The main thing we miss from home is breakfast. I am a potato fiend and we were used to eating eggs all the time. Eggs you can find anywhere here (don’t buy the pink ones), but the potatoes you see around town are some sort of yellow/Yukon potato that are not even close to as starchy as a good ol' russet potato. Luckily, we stumbled across really cheap baking potatoes at Makro. Makro is just like Costco and most things are in bulk. If you need baking soda or baking powder, do not buy it here! I now have a pound of baking powder and afterward saw that they have tiny packs at Tops. Oops. Also like Costco, as we realized at check-out, they require a membership card. Since you are a farang, just look confused (shouldn't be too hard) and they'll just scan another person's card for you. Well worth it for the potatoes.

    Another item that you can find at 7-11 is canned tuna. You can also find pasta noodles, tomato sauce, and Campbell’s tomato and cream of mushroom soup at Big C. These items come in handy if you want to pair your grilled cheese with tomato soup, for making simple pasta, homemade mac and cheese, or for making a sorta tuna casserole.

    Moving on to other vegetables, I recently found amazingly delicious (ripe smelling and tasting) hydroponic tomatoes at Tesco. 50 baht for 6 tomatoes. That has been my favorite find. We also just saw hydroponic lettuce at the Sunday night market. Another great find as salad as we know it is rare in Thailand. Salad dressing is a bit of an issue unless you like the idea of pouring flavored mayonnaise on your salad in the form of “salad cream”. I saw sesame dressing at Tops, but if you really like salad,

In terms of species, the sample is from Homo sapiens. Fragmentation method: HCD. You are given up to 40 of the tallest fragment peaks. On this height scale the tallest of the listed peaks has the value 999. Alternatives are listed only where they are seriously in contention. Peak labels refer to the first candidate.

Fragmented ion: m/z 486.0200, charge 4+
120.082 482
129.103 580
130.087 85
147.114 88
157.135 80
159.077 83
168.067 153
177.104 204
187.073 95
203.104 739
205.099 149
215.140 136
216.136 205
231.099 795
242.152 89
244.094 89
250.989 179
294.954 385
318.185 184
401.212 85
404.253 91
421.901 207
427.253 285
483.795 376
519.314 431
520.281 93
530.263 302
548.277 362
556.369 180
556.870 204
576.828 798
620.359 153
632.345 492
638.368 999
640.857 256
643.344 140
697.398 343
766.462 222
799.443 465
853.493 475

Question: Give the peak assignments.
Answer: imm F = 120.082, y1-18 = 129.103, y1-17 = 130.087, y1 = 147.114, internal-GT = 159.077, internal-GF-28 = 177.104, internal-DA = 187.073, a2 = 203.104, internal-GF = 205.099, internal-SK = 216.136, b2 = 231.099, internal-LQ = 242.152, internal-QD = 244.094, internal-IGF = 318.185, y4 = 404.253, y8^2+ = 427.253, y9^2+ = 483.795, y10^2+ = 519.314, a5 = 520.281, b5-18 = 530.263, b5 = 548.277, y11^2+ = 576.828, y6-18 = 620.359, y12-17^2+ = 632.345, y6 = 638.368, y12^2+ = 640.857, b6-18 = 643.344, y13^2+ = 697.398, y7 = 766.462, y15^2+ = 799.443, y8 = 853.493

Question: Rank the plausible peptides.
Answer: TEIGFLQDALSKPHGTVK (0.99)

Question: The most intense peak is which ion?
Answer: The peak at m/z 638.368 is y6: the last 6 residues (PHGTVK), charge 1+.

you should bring some packets of dry Italian dressing mix (or ranch, but mayo is a bit pricey). I would also recommend bringing a few packets of dehydrated refried beans. A company called World Market makes them.

    So, if you love to cook, you can still make it happen as long as you have a burner, some space, and some creativity. Also, if you're good at cooking while camping, you'll be good at cooking in Thailand. I have included a few recipe ideas below, but you have many more options. Michael made the best curried potato salad for 4th of July and Janet makes some killer biscuits (but she does have a small oven), so there is a lot of room for modification. None of the below recipes are necessarily healthy, but the whole point of this is for comfort, so comfort food it is. Bon apetit!

    One Pan Breakfast Scramble for 2

    2-3 baking potatoes from Makro
    1 medium onion (if desired)